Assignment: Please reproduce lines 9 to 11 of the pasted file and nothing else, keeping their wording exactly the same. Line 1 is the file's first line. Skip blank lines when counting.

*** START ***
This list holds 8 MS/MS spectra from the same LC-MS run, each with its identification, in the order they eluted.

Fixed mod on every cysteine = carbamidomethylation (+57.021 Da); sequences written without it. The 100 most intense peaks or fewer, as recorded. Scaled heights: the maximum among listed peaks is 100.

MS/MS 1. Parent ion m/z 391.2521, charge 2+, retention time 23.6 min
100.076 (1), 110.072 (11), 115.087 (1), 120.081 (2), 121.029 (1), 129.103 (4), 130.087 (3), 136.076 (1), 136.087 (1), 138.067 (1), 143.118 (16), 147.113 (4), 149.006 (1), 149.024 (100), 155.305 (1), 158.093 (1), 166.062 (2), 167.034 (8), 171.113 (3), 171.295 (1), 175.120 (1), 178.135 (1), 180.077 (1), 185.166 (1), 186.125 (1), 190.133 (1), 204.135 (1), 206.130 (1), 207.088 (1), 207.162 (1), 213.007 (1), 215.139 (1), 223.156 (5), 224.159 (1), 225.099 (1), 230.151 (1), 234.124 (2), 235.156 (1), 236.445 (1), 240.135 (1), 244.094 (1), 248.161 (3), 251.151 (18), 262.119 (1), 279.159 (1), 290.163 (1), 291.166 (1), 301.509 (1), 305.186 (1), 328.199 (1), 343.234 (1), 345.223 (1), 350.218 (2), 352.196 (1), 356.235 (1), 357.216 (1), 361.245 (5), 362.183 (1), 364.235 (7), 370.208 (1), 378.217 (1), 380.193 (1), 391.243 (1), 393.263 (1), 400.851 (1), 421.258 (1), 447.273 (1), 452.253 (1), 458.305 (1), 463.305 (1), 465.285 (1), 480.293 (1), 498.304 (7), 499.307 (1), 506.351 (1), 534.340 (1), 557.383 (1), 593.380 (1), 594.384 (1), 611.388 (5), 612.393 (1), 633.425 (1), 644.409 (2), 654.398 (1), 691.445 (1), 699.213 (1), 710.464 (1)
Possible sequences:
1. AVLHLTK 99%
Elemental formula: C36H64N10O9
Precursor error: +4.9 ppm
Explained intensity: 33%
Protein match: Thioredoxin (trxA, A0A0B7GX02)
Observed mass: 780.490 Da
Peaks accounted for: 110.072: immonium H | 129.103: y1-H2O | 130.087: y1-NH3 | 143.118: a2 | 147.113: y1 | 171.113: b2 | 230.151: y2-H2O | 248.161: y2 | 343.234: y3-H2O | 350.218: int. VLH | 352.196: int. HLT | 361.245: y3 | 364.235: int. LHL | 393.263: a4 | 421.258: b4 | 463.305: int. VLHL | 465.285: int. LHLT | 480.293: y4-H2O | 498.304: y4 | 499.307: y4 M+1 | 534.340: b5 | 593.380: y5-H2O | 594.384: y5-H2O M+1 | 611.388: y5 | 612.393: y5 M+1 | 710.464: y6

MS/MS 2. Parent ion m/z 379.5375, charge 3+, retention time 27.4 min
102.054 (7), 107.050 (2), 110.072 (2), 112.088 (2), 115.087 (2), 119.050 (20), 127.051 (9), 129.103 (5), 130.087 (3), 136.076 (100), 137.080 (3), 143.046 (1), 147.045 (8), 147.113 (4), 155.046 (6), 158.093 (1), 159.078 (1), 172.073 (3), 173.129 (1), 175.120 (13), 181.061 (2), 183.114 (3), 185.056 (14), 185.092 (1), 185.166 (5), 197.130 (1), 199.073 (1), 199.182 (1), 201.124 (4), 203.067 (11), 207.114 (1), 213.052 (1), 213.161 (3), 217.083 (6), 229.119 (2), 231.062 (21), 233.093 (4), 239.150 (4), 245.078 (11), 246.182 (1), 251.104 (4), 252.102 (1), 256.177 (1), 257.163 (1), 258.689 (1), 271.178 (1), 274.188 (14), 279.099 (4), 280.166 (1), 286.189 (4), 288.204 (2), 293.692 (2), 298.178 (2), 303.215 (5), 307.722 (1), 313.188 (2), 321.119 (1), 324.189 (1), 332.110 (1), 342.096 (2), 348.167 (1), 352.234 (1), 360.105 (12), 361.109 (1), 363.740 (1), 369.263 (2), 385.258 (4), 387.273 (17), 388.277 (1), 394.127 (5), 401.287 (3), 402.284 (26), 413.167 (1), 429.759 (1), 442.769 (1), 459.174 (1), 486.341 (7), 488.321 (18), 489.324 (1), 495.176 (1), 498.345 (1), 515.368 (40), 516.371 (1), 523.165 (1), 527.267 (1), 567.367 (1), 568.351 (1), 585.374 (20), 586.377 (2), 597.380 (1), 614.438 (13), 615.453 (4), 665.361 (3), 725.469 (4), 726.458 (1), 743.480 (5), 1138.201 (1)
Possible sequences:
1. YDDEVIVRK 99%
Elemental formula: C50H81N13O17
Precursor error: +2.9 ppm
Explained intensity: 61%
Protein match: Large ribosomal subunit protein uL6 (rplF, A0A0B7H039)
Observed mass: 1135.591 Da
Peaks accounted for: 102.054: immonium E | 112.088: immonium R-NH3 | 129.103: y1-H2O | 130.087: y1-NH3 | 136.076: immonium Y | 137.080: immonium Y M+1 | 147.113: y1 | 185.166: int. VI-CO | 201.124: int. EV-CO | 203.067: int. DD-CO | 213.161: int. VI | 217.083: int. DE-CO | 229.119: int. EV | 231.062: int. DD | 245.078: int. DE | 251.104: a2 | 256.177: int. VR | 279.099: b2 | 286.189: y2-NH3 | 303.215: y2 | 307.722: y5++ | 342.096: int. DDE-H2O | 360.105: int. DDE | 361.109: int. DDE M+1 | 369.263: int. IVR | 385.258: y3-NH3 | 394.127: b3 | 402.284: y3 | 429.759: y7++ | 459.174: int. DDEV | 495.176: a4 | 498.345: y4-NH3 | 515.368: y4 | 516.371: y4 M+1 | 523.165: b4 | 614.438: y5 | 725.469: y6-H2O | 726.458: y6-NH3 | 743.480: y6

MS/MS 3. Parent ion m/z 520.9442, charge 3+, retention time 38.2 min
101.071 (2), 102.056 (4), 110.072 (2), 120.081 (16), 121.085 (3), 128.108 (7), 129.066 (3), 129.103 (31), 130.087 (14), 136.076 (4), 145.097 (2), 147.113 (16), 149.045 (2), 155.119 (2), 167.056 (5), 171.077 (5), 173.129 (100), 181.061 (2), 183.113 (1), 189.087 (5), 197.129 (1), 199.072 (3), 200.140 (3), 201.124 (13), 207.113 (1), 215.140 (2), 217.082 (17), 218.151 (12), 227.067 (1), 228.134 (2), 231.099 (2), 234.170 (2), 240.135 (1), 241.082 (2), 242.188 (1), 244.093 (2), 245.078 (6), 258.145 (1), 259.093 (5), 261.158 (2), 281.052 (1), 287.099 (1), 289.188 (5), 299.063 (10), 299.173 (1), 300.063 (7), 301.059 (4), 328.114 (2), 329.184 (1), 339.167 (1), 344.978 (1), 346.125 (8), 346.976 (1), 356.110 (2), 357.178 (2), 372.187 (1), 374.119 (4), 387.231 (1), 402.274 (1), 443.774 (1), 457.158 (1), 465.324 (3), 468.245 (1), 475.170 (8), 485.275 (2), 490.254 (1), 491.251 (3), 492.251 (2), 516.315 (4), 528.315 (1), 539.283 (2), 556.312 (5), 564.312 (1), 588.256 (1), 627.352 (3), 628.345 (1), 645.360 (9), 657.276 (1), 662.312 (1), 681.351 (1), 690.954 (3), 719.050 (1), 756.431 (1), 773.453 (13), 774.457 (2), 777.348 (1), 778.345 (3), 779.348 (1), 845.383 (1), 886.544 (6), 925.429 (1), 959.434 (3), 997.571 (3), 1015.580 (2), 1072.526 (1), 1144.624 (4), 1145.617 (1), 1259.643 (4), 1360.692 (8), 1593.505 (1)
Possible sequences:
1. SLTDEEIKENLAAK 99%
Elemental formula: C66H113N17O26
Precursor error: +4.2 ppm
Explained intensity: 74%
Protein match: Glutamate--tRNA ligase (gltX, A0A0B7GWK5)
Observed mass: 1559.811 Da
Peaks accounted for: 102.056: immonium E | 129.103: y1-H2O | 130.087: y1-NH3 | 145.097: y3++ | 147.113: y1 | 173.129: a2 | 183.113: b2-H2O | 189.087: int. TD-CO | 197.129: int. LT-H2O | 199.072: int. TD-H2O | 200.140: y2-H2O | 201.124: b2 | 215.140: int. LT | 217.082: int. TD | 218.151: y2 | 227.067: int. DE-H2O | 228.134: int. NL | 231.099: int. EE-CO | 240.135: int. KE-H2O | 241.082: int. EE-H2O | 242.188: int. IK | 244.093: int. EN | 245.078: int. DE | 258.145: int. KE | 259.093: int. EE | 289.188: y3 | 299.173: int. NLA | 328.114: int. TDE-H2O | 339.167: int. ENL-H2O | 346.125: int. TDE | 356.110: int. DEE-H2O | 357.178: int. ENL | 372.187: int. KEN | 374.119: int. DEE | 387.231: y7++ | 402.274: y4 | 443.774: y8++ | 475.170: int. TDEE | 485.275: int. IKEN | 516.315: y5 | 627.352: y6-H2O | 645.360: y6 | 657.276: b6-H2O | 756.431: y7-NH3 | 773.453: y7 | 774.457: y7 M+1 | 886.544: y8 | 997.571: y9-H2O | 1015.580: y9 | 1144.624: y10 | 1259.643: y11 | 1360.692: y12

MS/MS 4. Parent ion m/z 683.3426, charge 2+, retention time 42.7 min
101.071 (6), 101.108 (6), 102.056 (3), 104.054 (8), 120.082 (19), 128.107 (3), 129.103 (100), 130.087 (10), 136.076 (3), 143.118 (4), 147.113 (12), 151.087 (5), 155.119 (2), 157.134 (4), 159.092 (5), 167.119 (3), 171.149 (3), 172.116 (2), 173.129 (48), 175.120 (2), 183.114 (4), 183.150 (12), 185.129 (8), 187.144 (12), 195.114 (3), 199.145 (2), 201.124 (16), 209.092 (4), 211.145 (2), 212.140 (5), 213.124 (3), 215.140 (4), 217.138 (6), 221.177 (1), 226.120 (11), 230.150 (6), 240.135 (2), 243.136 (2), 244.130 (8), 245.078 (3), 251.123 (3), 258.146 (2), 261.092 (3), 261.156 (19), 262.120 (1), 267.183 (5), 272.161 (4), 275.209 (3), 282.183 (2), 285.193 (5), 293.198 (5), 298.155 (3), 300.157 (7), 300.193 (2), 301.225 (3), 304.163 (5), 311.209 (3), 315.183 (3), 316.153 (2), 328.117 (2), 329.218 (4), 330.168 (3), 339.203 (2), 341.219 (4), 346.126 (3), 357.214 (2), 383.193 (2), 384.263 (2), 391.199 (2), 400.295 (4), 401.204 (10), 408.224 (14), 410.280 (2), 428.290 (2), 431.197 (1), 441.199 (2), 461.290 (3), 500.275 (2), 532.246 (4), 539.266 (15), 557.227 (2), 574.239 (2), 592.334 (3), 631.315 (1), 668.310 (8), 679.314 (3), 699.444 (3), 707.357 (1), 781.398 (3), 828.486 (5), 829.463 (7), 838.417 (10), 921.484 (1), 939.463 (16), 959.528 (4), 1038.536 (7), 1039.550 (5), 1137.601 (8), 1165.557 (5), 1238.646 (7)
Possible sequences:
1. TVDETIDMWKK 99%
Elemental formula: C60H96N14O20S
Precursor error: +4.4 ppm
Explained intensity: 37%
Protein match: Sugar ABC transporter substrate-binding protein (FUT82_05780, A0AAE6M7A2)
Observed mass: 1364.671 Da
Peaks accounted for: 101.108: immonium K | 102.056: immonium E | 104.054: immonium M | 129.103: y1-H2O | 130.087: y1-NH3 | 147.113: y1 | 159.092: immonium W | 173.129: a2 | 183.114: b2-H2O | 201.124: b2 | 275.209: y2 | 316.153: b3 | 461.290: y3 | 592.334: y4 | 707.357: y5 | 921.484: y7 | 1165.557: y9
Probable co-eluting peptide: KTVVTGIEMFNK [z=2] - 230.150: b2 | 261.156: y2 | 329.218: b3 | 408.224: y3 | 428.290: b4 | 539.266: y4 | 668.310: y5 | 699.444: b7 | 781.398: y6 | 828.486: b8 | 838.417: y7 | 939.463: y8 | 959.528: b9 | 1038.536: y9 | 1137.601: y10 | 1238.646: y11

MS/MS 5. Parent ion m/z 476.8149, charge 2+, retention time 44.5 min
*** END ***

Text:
Explained intensity: 33%
Protein match: Thioredoxin (trxA, A0A0B7GX02)
Observed mass: 780.490 Da